It’s good to cultivate subtle energy. But it’s essential to have physical energy first. If you’re wheezing climbing a flight of stairs, you need to fix your physical health first. Spiritual practice shouldn’t be mental trick for you to pretend your above that sort of thing — that you’re a mind, not a body.

The decline in testosterone in men means that any man with an internal energy practice, or a spiritual practice or any sort, should work to increase their testosterone first, and, in conjunction with their spiritual practice, should work to keep it at an optimal level.

Testosterone can be increased with a combination of proper nutrition, physical training, and adequate rest. (And rest is a major factor. We like to feel that by cutting our sleep short we’re showing dedication, but, actually, we’re just stressing our body and causing the opposite effect to what we want.)

I suggest you get a physical trainer or join a martial arts class. But even with ten minutes of strength training a day, you can achieve a lot — especially in comparison to not doing anything for years.

Check with your trainer and doctor and do not go crazy. You don’t want to push yourself so far that you injure yourself.

Getting into a routine is what counts. Do some planks, some squats some push-ups and other basic exercises. Then rest. If you can only manage one good push-up, after a few weeks you’ll be able to manage ten. Maybe ten push-ups won’t change the world. But we have to begin where we are, not stop where we were.

In the West, spiritual practitioners have come to think of the body as dirty and not essential. Their routine is may include meditation, but it nearly always includes chugging down beer or other alcohol, eating bad food, and not looking after the body.

If you’re serious about the spiritual, I suggest you get serious about the physical. An hour of training in a martial arts class or with a personal trainer will affect your mind and spirit more than an hour of meditation (though you should meditate too).

If you have any kind of subtle energy practice, you need to develop a gross energy practice: find a trainer or a martial arts school and get into a physical routine.

If you’re a man who claims to be “alchemically transforming” your body, cut out the alcohol, the junk food, and the pre-packaged food, and work on raising your testosterone to an optimal level.

Samsara is Nirvana, say the Buddhists. If you feel spiritual, you should feel physical.

Practitioner of esoteric spirituality, Dharma, and martial arts, Angel Millar is also an author of books on Freemasonry, the occult, and Islam. His writing has also been published by Quest magazine, New Dawn magazine, and Disinfo dot com, among others. You can find out more about him at AngelMillar.com.

8 thoughts on “Testosterone And The Alchemical Transformation Of The Body

  1. Great article, thank you for posting. The article brought to mind why I rock climb and mountain climb. I do it not only because of the intense physical workout, but also the fact that there is a spiritual component to it. Indeed, hanging on a wall with one’s fingertips has a Zen-like quality to it. Love your articles, keep them coming. Thanks.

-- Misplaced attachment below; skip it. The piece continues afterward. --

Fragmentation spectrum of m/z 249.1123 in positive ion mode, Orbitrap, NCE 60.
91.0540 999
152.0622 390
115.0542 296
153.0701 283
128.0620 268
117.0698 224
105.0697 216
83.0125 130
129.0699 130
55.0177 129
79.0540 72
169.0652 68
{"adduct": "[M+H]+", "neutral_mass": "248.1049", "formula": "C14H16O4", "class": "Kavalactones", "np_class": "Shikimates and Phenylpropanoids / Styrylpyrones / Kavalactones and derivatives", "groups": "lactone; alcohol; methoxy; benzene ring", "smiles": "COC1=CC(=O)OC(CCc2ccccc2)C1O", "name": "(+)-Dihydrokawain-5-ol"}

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  2. “We have now sunk to a depth at which restatement of the obvious is the first duty of intelligent men.” ~ George Orwell. I drop this quote *not* as snark. Great piece, sir. Surely there’s a book of collected blogposts in the works?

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  3. I find the first argument of the article somewhat falls on its head as it seems obvious to me that a good “paleo” diet HAS to be “organic” as well (otherwise is it really “paleo” at all ?). Good article.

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    1. Thanks, but, yes, I point that out, i.e., that the paleo-dieter aims to avoid “non-organically grown vegetables, etc.,” the point being to get as close as possible to an ancient diet today when so much of our food has been altered over the centuries.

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      1. An interesting study are the substantial differences between the wheat we eat today, “organic” or otherwise, and wheat in the wild or at the early stages of cultivation, way back when. These differences are believed to be a factor in the rise of celiac disease and “gluten sensitivity.” (I take no position on this.) What is undeniable, however, is that we are *not* consuming the same wheat our grandparents and great-grandparents did. Americans do not go out into the fields and see those “amber waves of grain” the patriotic song refers to — they see easily harvestable dwarf wheat. And wheat is everywhere, of course, in the modern Western diet.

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      2. Yes. I try to eat bread made from Spelt, which is apparently an ancient form of wheat. You can also get bread and cereal made from “ancient grains,” which are supposed to be better for you.